If your federal tax withholding is in the 24% tax bracket and you make $100 in overtime pay, your employer will withhold $24 (.24 x $100) from your paycheck.

As with regular wages, your overtime pay rate is subject to Social Security, Medicare, and state and local taxes, depending on where you live. 

Overtime pay and the tax bracket myth explained

Many employees incorrectly believe that when their overtime earnings push them into a higher tax bracket, they take home less money than they would have if they just worked their regular hours. This is a myth. Tax deductions are based on your estimated annual salary for that pay period.

Working overtime can potentially raise your income enough to push you into a higher wage bracket, but you will only be taxed at a higher rate for that pay period. If you don’t work overtime during your next pay period, you will be taxed within the normal rates for your expected income bracket. 

Is My Tax Withholding More for Overtime Pay?

Tax withholdings for overtime pay are calculated the same way as regular pay. Earning $100 in overtime and being in the 32% tax bracket will require your employer to withhold $32 from your weekly paycheck.

However, if the money you make working overtime pushes you into a higher tax bracket, you will be taxed at a higher rate. In this case, it isn’t your overtime that is taxed more; it’s your entire gross income (your total income before taxes and deductions).

If you make $30,000 a year without overtime, your tax rate is 12%. If you work overtime and end up with a gross income of $45,000, you will be nudged into the next tax bracket, and your federal tax withholding tax rate will be 22%.

As well as federal income tax, you may also have to pay state taxes on your overtime earnings. If you owe state taxes, your employer will use the information from the state version of Form W-4 and your income to determine how much to withhold.

Your employer may also withhold local taxes if your city or community has an income tax. These rules and rates vary based on location.

How Many Hours of Overtime Can I Work Before I Get Taxed More?

Your payroll taxes are calculated based on your estimated annual income, so how much overtime you work before you enter the next tax bracket depends on your regular wages and household income.

If you make $18 an hour and work 40 hours a week, your annual income would be $37,440 (18×40=720, 720×52=37,440). $37,440 would place you in the 12% tax bracket. The 22% tax bracket begins at $41,775.

If you decided to work 14 hours of overtime each month, you would earn an additional $378 a month, resulting in an annual income of $41,976 (18×1.5=27, 27×14=378, 378×12=4,536, 4,536+37,440=41,976). Raising your income to $41,976 will place you in a higher tax bracket, the 22% tax bracket.

Therefore, in this example, you can only work 13 hours of overtime per month before increasing your payroll taxes because your total income would be $41,652.

Is Overtime Worth it After Taxes?

Yes, working overtime is worth it. Earning a higher rate of pay for overtime doesn’t necessarily mean a higher tax bracket; it means your taxable income will be higher for that tax year.

For non-exempt employees, working extra time means earning extra money, no matter how much you’re taxed. Working more hours means a bigger paycheck, and a bigger paycheck means more taxes.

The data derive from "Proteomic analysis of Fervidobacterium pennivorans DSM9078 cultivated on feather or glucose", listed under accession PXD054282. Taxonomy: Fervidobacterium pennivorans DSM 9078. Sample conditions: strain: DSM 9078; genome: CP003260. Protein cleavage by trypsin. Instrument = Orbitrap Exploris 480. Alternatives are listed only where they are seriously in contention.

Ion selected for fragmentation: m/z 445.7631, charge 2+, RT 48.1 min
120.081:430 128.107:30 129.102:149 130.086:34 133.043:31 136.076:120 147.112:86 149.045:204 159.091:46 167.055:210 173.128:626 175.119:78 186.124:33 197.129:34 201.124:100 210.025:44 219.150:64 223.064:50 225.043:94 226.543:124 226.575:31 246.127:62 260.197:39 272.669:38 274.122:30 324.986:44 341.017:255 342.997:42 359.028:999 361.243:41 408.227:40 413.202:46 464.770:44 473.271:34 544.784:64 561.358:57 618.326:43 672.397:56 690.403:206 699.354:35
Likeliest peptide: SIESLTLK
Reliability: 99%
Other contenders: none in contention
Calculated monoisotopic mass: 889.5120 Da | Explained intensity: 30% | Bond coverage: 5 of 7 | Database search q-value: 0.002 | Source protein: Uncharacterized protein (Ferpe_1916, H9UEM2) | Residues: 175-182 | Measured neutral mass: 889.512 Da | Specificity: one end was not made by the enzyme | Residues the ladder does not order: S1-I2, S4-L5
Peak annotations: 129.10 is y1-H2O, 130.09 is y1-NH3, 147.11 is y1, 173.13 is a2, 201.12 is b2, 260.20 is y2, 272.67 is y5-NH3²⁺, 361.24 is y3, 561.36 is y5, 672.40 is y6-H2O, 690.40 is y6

But just because you pay more taxes, it doesn’t mean the extra hours aren’t worth it. You’ll want to crunch the numbers to determine how many additional hours you can work before it becomes less worth the effort.

If you make $20 per hour and work 40 hours a week for a yearly salary of $41,600, you fall into the 12% federal income tax bracket for 2022.

On a typical week, you make $800 ($20 x 40 hours) before taxes. Without any overtime, you pay $96 ($800 x .12) in federal income taxes and take home $704 before other deductions.

If you work 5 hours of overtime one week at a rate of 1.5x your normal wage, you make an extra $150 ($30 x 5) before taxes, for a total of $950. This higher sum pushes you into the next highest tax bracket, and you will have to pay 22% federal income tax. ($950 x .22) = you pay $209 in federal income taxes and take home $741. In this case, you only made $37 ($741-$704) working overtime.

If you work 20 hours of overtime one week, you make an extra $600 ($30 x 20) before taxes, for a total of $1,400. Though you worked more overtime hours, it wasn’t enough to push you further than the 22% tax bracket. ($1,400 x .22) = you pay $308 in federal income taxes and take home $1,092.

You can use this calculation to determine the exact number of overtime hours you need to work to meet your financial goals. If working overtime pushes you into a higher tax bracket, you will have to determine the amount of overtime that is worth it in your unique situation. 

How much overtime should I work?

There isn’t a right amount of overtime to work, as it depends on your wages, goals, and work-life balance. If you’re hoping to pay off debt, invest in your retirement or emergency funds, or save money for a significant expense, working overtime can help you put more money toward those goals.

Despite this, too much overtime can disrupt your work-life balance, making it difficult to maintain relationships or hobbies and possibly harming your physical and mental health. No matter how much overtime you choose to work, ensure that it’s not coming at the expense of your health and daily life.

It can be challenging and frustrating to attempt these calculations without the help of a tax professional. Tax Shark offers tax preparation and planning for individuals and businesses of all sizes. Since 2016, Tax Shark has helped its clients generate over $4 million in tax savings by finding them every available credit and deduction. Contact Tax Shark for a second opinion tax review and get the most from your tax return.

FAQs

Here are the answers to some common questions about how overtime is taxed.

Yes. Just like your regular pay, any overtime pay you earn is subject to all federal and state income taxes.

Overtime pay is taxed at the same rate as your regular pay. Your tax rates are determined by which tax bracket you’re in, which is determined by your gross income.

There is no federal overtime tax rate. Taxes for your overtime pay are calculated by your income tax bracket, not how much time you work.

No. You won’t make as much if your overtime pay pushes you into a higher tax bracket, but you will still make more than you would without overtime.

Yes. Under the FLSA, employees who A) work as executives, administrative, learned or creative professionals, computer employees, or outside salespeople, B) earn a rate of at least $684 per week, and C) are paid on a salary basis are ineligible for overtime pay.

It isn’t always bad. Working overtime can be beneficial if you need extra money, but it can come at the cost of work-life balance and lead to extra stress.

Legally, there is no limit on how much overtime you can work. Keep in mind that working overtime can lead to health issues and burnout.